Good afternoon. Thank you, Ralph, for that introduction, and
thanks to all of you for being here today. Director Mueller
sends his apologies for not being able to be here today
as planned, but it is truly an honor for me to be here in
I want to take a moment to thank all the local officials
and members of the law enforcement community who are here
today. Congressman Rodriguez and Councilwoman Cisneros, thank
you for being here today. Chief McManus and Sheriff Tafolla,
it’s great to have you with us as well.
And finally, I want to recognize a number of individuals
whose dedication helped guide this project every step of the
- Developers Mark and David Harris—who are now working
on building their fourth FBI office;
- Robert O’Neil and his contracting team;
- Scott Armey, Mary Saponari, Ronald Lane, and Eric Janovsky
- Project Manager Brenda King and her team from FBI Headquarters;
- Diana Ornelas, the Project Manager here in San Antonio,
and her team.
From initial designing to last-minute wiring, we appreciate
all you have done to guide this effort and to bring all of
us here today. Today’s ceremony is the culmination of
years of hard work, and more than a little patience!
Constructing a facility like this for the federal government
presents unique challenges. We did not just need more room
for us to work—we needed more room for our partners
in state and local law enforcement and intelligence to work.
We did not just need more physical space—we needed more
secure space so that together, we can analyze and act on the
critical intelligence that allows us to identify and disrupt
both terrorist and criminal threats. And we did not just need
basic technological capabilities—we needed state-of-the-art
technology and secure, speedy connectivity.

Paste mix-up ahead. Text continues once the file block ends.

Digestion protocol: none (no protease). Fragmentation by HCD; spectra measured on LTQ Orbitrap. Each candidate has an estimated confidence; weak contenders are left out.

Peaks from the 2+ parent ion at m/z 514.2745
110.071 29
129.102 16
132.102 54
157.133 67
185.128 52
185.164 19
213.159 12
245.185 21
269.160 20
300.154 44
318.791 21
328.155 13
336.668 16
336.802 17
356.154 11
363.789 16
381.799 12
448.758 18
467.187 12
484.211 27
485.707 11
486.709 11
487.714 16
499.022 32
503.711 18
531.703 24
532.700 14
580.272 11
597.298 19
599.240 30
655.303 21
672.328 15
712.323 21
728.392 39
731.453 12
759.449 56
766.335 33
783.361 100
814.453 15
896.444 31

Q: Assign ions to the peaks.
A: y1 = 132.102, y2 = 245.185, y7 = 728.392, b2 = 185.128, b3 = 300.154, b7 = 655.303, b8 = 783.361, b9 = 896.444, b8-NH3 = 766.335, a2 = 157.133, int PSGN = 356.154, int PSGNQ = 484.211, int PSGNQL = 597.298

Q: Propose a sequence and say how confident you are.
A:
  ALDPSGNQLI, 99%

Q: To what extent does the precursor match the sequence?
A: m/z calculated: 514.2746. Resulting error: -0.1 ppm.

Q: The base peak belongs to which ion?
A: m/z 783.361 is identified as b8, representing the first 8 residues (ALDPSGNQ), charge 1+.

Within these walls, we have all that, and more. And not
a moment too soon, because the challenges we face have never
been greater. We live in a world where our security is not
assured by distance from our enemies, and where threats grow
more complex and interconnected every day.
As many of you may know, the FBI is celebrating its 100th
anniversary this year. The Bureau was created because criminals
had begun to take advantage of the latest technology—the
automobile—to cross state lines and evade local law
enforcement. Because of its national jurisdiction, FBI agents
could chase them across state lines and bring them to justice.
The world of threats has changed dramatically since then.
One hundred years later, we confront sophisticated spies,
hi-tech hackers, and ruthless terrorists. We face corrupt
corporations, violent gangs, and global crime rings. Our enemies
may be based anywhere in the world, or anywhere on the World
The San Antonio office, which was established around 1910,
has witnessed this evolution in crime and terrorism, and has
successfully responded to it. Over the years, agents and professional
staff in the San Antonio office have chased down gangsters,
dismantled organized crime, and brought to justice corrupt
public officials, child predators, and Top Ten fugitives.
These efforts did not come without a price. Forty years
ago, San Antonio Special Agent Douglas Price was shot and
killed not far from here. He was slain trying to apprehend
a fugitive who was wanted for car theft and homicide. He had
only been on the job a year. We especially remember Special
Agent Price today, and all law enforcement officers who have
given their lives in the line of duty.
The San Antonio office also investigated the infamous assassination
of Judge John H. Wood Jr., the first federal judge killed
in the 20th century. Judge Wood had earned the nickname “Maximum
John” for his willingness to stand up to criminals and
impose harsh sentences on drug dealers. He was shot outside
his home in 1979.
The shooting prompted a huge investigation, known inside
the Bureau as “Major Case 21” or “WOODMUR.” It